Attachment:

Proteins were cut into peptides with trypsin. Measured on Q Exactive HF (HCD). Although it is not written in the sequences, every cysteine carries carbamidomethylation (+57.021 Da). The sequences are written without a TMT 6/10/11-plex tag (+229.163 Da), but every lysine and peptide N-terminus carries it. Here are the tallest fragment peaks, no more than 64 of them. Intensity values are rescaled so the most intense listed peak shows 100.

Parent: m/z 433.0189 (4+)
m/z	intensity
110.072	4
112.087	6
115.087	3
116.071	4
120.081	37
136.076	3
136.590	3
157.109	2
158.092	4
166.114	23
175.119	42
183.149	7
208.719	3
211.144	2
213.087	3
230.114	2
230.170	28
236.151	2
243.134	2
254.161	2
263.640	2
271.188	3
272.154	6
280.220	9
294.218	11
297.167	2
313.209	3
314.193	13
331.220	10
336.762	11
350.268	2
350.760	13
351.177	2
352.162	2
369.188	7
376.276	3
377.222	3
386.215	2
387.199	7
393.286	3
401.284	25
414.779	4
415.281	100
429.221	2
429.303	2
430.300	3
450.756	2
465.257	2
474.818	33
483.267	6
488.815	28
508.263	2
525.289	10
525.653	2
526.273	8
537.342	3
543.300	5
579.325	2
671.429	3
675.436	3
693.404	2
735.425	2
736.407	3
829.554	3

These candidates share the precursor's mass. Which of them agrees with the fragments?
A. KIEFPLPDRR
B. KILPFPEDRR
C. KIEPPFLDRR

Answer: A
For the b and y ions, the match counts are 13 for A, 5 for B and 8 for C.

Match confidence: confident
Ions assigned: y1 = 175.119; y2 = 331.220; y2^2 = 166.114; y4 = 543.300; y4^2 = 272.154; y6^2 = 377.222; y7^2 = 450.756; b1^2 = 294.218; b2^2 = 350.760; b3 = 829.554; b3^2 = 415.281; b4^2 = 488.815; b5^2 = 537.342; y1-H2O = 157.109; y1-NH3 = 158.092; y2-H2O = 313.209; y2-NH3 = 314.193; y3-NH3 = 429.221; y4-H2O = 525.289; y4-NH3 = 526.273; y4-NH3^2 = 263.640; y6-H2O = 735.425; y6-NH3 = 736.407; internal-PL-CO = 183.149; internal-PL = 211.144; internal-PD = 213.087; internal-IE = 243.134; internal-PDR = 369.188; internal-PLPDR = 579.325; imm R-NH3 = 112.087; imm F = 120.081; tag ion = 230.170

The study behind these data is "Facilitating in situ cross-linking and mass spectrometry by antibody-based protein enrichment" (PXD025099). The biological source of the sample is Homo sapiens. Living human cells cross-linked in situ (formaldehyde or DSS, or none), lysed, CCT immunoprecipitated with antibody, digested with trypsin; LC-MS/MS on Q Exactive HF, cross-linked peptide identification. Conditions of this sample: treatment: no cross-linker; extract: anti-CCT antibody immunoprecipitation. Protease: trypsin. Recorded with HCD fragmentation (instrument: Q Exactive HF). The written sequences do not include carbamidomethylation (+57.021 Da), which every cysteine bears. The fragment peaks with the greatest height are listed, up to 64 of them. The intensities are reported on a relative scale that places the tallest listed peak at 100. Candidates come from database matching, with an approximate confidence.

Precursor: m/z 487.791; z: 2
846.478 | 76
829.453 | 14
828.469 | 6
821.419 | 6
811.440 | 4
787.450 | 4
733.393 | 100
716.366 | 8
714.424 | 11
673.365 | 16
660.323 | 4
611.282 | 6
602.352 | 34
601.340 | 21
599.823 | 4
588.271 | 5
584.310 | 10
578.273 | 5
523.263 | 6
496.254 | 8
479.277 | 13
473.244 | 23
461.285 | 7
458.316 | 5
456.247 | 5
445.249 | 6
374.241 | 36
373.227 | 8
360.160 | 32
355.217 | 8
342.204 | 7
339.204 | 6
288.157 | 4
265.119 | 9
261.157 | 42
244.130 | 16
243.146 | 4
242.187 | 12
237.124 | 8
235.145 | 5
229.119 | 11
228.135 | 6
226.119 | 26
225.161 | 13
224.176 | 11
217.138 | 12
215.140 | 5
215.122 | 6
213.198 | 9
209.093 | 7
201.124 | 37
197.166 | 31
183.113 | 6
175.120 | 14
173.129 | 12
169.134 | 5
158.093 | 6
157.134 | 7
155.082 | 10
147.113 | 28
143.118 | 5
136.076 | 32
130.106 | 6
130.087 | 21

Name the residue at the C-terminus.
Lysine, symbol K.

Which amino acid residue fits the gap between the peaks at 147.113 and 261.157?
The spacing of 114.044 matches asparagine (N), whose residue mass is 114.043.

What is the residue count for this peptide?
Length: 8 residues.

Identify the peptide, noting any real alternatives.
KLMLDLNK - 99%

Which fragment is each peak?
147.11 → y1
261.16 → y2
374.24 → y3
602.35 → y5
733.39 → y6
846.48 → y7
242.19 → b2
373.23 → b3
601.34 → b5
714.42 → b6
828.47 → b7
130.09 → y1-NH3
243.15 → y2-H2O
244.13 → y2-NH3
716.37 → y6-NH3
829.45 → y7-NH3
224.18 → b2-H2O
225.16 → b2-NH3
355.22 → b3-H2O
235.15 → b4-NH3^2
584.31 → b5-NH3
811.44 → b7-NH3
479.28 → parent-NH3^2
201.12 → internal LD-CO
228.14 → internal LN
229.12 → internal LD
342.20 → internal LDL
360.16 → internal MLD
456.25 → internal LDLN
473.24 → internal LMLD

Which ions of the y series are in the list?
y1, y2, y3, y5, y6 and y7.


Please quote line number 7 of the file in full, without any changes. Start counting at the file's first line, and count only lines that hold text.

116.071	4